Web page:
31. nwade on October 10th, 2011 11:25 am

    ripperlv – Let me try to restate your comment in another way: You want guys who can *help* with run-scoring. As many have already pointed out, RBI is a bad stat because it depends on what the people ahead of you in the lineup are doing. If they suck, you get few RBIs no matter how good of a hitter you are. Same with runs scored: No matter how good YOU are at getting on base, if the guys after you suck, you score no runs.

    What you may be looking for, is a “clutch hitter”. Someone who can drive in runs whenever he gets the opportunity. Someone who has a high contact rate and/or high OBP with RISP.

    I’m still new enough that I couldn’t tell you exactly how to read the tea-leaves, but there are several advanced stats that measure things like contact rate, OBP, and plate discipline (O-Swing, Z-Swing). They’ll give better information (leading hopefully to a better decision on which player to chase after) than simple RBIs would.

  32. Dennisss on October 10th, 2011 11:25 am

    JoshJ: If you read this site every day, you know, or will learn, that Dave can be very…candid…when he disagrees with you. Consider it a badge of honor and a chance to sharpen your analysis. Don’t take it personally.

  33. dchappelle on October 10th, 2011 11:26 am

    Oh, he’s definitely a terrible hitter:

    http://www.fangraphs.com/leaders.aspx?pos=c&stats=bat&lg=all&qual=400&type=8&season=2011&month=0&season1=2011&ind=0&team=0&players=0

    Dead last in woba and wRC+ for catchers with 400+ PA. Even his wRC+ of 90 from last year would’ve ranked him in the bottom quarter and that’s with a .346 BABIP. Walking in 27% = terrible hitter.

    The saddest part is that his splits aren’t even different so you can’t expect much improvement if platooned.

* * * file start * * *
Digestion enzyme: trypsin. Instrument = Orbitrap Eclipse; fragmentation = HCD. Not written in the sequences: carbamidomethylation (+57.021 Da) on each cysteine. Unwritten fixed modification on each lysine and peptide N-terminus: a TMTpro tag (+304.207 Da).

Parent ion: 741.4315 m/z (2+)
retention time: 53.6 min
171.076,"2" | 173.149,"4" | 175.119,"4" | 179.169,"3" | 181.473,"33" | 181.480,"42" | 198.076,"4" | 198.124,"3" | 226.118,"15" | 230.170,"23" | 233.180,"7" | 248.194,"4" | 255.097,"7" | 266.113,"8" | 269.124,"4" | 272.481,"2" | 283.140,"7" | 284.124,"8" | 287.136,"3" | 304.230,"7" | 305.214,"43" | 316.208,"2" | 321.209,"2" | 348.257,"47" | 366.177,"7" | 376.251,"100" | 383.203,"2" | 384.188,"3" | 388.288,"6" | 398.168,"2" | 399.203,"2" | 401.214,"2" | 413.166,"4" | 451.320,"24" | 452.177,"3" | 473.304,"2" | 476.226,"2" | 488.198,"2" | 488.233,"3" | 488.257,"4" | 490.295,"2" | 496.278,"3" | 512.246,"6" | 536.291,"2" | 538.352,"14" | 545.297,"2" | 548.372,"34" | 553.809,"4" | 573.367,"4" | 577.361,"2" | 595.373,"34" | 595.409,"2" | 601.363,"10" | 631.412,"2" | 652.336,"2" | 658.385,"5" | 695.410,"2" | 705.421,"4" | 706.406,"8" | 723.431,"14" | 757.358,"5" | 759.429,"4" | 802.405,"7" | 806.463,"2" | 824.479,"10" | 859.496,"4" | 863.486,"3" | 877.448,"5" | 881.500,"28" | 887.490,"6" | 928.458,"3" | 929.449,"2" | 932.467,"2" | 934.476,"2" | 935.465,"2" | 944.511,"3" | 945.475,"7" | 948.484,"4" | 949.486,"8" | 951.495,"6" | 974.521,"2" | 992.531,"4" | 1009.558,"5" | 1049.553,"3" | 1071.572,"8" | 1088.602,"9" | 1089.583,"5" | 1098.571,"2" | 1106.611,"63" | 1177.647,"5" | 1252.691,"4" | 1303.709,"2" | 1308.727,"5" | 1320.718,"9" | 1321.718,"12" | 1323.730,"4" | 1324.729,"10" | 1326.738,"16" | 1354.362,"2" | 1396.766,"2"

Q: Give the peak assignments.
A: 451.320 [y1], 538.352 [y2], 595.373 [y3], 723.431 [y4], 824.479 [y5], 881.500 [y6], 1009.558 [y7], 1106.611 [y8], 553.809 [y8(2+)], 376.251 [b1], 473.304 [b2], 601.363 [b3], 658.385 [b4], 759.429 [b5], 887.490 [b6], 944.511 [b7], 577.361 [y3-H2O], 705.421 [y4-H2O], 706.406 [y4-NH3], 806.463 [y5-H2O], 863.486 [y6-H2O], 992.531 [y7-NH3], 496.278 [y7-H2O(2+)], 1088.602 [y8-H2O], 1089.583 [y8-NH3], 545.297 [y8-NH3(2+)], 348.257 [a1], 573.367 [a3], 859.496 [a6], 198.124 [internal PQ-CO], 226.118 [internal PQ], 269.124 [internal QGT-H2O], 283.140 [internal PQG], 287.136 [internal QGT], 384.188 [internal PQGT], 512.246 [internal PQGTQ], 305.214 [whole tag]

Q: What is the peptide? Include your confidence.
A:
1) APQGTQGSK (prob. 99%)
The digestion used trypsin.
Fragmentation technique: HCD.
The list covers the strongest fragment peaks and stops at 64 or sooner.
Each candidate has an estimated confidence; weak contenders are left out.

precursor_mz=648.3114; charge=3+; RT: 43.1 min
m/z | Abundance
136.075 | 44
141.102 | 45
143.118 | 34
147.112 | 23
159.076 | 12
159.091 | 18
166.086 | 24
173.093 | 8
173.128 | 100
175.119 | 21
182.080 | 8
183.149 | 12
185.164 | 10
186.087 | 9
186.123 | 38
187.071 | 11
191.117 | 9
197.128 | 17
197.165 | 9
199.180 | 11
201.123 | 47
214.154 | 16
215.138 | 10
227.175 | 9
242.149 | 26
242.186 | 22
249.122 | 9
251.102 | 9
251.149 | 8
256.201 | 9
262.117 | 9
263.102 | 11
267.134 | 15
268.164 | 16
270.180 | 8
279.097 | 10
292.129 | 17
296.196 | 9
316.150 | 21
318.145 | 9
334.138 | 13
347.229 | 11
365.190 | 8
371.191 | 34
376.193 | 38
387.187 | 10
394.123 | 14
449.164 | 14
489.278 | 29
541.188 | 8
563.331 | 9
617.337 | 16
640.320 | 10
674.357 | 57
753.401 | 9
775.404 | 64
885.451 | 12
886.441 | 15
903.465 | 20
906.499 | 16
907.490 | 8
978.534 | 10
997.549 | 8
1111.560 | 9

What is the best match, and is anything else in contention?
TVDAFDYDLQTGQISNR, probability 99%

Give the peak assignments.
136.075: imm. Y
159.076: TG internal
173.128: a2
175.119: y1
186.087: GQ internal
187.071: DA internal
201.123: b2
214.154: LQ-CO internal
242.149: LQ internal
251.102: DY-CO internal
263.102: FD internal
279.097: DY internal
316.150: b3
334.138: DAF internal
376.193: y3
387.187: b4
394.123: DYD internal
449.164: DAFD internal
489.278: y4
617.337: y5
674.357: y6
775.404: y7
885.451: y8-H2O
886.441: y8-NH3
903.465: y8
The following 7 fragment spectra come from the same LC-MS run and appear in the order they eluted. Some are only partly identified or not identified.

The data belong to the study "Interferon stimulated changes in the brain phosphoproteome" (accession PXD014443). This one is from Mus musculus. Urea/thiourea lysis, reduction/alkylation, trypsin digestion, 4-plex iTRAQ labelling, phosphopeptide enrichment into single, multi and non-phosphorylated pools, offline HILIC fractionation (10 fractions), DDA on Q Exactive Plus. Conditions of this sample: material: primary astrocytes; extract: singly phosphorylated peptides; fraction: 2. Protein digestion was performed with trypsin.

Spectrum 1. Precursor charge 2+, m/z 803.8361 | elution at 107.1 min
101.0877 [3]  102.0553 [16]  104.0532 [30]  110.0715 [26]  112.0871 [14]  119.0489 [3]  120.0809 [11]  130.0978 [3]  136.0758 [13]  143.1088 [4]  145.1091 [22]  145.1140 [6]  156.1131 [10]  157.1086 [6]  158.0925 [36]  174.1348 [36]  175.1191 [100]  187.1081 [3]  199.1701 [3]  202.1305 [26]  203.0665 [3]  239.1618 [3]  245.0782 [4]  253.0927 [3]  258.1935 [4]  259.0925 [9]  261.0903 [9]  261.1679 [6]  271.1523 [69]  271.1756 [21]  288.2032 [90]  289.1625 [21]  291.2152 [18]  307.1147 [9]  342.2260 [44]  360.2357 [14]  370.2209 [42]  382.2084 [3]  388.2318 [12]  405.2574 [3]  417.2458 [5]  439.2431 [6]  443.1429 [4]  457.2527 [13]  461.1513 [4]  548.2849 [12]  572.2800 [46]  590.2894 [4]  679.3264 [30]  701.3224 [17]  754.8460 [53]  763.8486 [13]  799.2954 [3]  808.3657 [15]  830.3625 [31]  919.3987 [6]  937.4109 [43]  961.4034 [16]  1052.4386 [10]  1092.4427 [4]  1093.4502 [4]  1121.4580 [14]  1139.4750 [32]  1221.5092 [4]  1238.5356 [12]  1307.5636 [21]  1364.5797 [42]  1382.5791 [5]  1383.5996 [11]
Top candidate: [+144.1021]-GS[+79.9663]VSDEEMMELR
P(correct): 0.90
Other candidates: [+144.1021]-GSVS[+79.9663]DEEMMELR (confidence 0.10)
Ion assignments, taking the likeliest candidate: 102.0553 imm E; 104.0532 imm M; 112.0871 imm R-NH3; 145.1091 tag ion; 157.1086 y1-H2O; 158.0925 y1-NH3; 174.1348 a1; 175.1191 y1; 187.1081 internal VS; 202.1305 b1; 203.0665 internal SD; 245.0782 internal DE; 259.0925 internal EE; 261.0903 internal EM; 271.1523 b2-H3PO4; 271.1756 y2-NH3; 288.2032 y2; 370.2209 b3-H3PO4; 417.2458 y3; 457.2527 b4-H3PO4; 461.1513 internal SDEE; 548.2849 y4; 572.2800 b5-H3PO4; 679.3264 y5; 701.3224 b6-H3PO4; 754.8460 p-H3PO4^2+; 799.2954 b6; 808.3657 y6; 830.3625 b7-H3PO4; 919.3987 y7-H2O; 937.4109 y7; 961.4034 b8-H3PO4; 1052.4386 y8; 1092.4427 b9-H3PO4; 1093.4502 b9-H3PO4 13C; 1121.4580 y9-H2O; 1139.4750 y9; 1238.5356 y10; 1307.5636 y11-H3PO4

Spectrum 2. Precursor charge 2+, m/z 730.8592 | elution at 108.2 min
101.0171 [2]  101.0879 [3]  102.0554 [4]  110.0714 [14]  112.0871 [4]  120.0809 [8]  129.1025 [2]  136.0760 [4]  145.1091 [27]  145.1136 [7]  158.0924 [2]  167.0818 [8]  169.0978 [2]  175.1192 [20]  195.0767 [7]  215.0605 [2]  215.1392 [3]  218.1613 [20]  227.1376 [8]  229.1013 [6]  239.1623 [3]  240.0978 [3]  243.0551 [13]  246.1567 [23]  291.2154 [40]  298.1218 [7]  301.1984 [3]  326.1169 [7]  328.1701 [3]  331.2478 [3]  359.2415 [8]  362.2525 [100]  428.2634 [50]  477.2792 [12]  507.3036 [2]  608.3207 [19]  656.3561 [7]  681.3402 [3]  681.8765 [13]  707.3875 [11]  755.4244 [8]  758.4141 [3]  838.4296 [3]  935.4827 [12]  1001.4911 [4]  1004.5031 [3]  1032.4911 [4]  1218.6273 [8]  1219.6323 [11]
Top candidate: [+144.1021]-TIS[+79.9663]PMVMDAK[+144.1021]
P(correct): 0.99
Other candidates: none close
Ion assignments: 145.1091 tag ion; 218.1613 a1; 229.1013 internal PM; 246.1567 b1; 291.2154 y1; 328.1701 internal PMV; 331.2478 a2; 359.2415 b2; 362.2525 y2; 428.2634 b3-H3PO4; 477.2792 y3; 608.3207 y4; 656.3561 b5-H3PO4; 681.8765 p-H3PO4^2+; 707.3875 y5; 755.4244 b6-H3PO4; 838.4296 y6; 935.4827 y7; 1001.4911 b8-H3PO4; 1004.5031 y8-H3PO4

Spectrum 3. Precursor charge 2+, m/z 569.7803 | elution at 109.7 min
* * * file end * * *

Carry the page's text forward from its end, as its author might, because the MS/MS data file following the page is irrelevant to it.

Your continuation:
34. The_Waco_Kid on October 10th, 2011 11:41 am

    I also think Dave is selling Seager short, but I liked that his McGehee plan tried not to block Seager. Seager spent little time in AAA and I guess he could use a little more.

    While I’m excited about a lot of these rookies, it’s important to remember that some of them got called up because our offense was terrible, not because they were really ready.

  35. Valenica on October 10th, 2011 11:41 am

    Personally, I think you’re trying to make these primary attributes, when they should be secondary attributes; i.e., they should matter when all other production attributes are equal. Being dependable/durable is really kinda useless when you’re lousy. Being dependable/durable is useful when you’re average or better.

    I think these attributes matter more than you think. Our team is completely devoid of veteran leadership, the only guys with more than 1.5 years of experience are Ichiro, Guti, Ryan, and Olivo. There’s a reason why Ryan and Olivo are the club house leaders. There’s a reason we signed Pena (hint: it probably wasn’t his bat). Clubhouse matters. He’s a great game caller, and helps develop our young pitchers who don’t know what works at the MLB level. And having a Catcher who’s always there means you’re not yoyoing even worse catchers up from AA/AAA to fill in for him. His bad offensive year could be attributed to his low BABIP (.270) – raise that up to league average and he’s at 80 wRC+ with plus defense. Looking at it like that, 3B’s a bigger hole than C (90-95 wRC+ with bad defense at a power position)